Our Project Milwaukee series about race relations continues now on WUWM. Today, we talk about a newer wave of immigrants to the city: Latinos. They now comprise 12 percent of the population of Milwaukee County, or more than 114,000 residents. WUWM’s Marti Mikkelson reports on the Latino movement here and how it compares with the black and white experiences.
The 1920s signified the height of the industrial revolution in Milwaukee. In particular, the south side was booming with jobs on the railroads, in foundries and in tanneries. That’s when the first group of Latino immigrants began arriving in the city, according to Joseph Rodriguez, a history professor at UWM.
He says a couple hundred men from Mexico came here to fill jobs at one of the city’s largest employers, the Pfister and Vogel tannery.
“There was a strike by the European American workers and Mexicans were brought in as strike breakers, and they were actually put up at the Atlas Warehouse,” Rodriguez says.
The dormitory warehouse was located across from the tannery on Virginia Street, on the near south side. Rodriguez says the Latino population grew slowly, with immigrants settling close to their jobs. When the Great Depression hit however, jobs dried up and many Latinos returned to Mexico. But he says the population picked up again in the 1940s during World War II.
“The war industries increased employment substantially,” Rodriguez says.
Rodriguez says word spread throughout Mexico and down south that the northern states had an abundance of good paying jobs. So, friends and family members began following the original settlers to Milwaukee. By the 1960s, the Latino population on the south side had exploded, with 15,000 people from Mexico and Puerto Rico living here.
Because many new residents could not speak English and therefore could not find employment, the community was in desperate need of social services.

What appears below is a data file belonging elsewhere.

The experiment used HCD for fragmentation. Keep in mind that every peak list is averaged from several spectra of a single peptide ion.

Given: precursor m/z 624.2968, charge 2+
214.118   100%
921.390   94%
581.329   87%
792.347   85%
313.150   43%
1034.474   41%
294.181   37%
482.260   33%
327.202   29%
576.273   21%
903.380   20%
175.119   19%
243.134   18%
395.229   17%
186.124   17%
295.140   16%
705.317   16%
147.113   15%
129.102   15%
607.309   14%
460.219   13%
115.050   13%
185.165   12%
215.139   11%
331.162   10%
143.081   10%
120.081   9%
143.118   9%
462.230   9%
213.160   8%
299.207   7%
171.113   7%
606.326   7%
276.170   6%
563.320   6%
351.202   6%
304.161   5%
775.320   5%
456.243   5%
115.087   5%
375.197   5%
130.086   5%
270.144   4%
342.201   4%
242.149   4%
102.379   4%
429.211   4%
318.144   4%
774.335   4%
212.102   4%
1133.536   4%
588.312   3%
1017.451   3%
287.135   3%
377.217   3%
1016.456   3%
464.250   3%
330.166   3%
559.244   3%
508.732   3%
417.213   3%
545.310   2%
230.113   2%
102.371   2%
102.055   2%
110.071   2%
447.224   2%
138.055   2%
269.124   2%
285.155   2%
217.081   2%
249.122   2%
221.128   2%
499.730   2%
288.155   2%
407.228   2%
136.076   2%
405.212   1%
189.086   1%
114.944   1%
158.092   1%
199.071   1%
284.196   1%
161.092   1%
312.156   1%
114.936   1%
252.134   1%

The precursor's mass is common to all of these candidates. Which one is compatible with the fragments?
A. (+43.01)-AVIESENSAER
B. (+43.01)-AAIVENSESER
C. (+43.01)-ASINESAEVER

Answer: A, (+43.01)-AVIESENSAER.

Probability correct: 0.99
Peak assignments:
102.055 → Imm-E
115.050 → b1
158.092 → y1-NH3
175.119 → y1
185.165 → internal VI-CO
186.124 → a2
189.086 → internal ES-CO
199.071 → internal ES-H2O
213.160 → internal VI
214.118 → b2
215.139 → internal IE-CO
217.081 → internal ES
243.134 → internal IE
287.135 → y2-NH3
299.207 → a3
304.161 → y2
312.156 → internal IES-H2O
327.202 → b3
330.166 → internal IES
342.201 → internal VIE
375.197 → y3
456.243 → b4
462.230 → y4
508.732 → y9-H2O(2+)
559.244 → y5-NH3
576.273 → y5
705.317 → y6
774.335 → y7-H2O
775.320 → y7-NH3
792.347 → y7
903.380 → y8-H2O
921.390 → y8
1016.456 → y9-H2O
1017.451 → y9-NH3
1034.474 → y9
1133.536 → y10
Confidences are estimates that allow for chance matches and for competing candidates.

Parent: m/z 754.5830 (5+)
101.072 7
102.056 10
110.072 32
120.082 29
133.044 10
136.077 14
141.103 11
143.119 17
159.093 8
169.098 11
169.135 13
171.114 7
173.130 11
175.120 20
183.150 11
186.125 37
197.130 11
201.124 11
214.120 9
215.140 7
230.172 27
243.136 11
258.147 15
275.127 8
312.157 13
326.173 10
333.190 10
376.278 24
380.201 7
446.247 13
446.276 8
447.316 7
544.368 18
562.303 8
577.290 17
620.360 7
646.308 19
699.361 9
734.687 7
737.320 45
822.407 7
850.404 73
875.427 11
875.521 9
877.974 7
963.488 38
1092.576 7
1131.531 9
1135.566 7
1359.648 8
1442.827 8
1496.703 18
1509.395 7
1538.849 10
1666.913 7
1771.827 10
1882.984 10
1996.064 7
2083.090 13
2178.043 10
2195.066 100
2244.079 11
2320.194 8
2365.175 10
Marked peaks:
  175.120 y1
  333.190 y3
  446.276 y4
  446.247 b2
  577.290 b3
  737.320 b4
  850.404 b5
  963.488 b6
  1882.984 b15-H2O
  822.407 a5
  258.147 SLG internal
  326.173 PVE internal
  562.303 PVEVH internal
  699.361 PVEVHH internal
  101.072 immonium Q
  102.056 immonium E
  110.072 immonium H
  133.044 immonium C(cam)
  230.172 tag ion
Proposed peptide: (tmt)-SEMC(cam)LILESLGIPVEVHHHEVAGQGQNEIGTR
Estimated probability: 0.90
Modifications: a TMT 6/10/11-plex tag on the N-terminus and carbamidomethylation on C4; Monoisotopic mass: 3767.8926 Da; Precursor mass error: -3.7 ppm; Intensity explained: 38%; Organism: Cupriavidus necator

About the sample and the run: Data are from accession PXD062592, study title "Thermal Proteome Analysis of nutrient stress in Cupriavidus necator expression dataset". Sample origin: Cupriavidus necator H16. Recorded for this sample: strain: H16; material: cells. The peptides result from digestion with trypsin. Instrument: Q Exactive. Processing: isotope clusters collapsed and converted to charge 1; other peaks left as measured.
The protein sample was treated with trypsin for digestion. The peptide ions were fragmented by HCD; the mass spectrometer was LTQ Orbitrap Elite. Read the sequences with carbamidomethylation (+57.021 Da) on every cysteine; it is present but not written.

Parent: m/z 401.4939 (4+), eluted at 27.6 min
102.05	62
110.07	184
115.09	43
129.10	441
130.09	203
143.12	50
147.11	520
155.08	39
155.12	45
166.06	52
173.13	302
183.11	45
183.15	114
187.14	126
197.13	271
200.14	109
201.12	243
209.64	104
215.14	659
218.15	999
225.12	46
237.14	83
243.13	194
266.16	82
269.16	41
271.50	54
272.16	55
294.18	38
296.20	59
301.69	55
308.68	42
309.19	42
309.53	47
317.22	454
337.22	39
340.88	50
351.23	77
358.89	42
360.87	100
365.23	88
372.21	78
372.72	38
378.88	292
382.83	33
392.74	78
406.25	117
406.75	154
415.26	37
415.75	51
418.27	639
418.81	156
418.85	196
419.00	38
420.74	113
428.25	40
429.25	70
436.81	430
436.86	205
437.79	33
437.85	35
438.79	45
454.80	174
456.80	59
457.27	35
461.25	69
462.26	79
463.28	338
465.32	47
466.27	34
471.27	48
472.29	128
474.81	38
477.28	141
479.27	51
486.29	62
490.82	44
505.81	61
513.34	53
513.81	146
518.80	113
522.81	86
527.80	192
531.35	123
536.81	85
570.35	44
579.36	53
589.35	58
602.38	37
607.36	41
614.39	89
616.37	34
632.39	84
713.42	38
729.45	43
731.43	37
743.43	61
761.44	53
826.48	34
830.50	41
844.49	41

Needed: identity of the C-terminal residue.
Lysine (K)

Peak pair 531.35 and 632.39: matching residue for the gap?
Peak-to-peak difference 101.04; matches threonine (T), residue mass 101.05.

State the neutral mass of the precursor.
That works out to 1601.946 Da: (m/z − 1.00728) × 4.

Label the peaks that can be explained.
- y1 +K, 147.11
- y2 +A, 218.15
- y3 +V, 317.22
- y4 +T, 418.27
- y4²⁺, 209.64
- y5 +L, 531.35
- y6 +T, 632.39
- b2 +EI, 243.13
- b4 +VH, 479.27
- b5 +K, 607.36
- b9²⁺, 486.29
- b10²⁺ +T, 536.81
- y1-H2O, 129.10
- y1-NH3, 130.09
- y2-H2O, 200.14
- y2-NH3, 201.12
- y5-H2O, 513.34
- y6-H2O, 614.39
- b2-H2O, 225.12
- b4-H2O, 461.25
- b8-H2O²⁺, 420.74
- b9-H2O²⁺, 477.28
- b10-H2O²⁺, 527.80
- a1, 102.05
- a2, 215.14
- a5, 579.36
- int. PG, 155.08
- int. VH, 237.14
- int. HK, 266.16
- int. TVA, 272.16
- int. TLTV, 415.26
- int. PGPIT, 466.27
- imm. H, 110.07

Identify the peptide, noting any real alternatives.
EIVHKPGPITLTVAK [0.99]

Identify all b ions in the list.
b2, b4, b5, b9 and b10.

The Spanish Center opened on the south side in 1964 and has been serving the Latino population ever since. Today, nearly 30 Spanish-speaking students are learning English here, starting with the alphabet. One student is Carlos Ramirez. He moved to Milwaukee from Guatemala three years ago.
“If you don’t know English you cannot do almost nothing. You can find better jobs and if you stay just with your language you cannot find anything good,” Ramirez says.
Director Tony Baez says before the 1960s, Latinos learned English on the streets and found jobs by asking around.
“It was very fragmented. It was all over the place. Some individuals could come to a church and get the church to do something for them,” Baez says.
The Spanish Center has been offering generations of Latino immigrants not only language class, but also help in finding housing and job training, and obtaining citizenship. Baez says their immigration experience has been similar to whites who came to Milwaukee from Europe.
Polish, French and German immigrants settled in pockets of the city and found services through churches and small gatherings in the homes. Eventually, those settlers became self-sufficient and began opening businesses in their neighborhoods. Baez says by the 1990s Latinos were forming their own businesses…and the south side became dotted with Mexican bakeries, delis and restaurants.
“Because people get more help, more support, they become more legal, they do all that kind of stuff and that entrepreneurship spirit is multiplied immensely,” Baez says.
Baez says it’s taken longer however, for many black migrants to pull themselves out of poverty. He says that’s because blacks arrived in America under different circumstances.
“If you came here in the slave ships and you came here as an oppressed people and you were oppressed in the south of the United States for a very long time, culturally and politically you develop an attitude about race that is quite significant and it impacts how you connect to the rest of society,” Baez says.
Baez says the Spanish Center now provides services to low-income residents at 18 locations in the Milwaukee area. He says at some centers, half the clientele is black.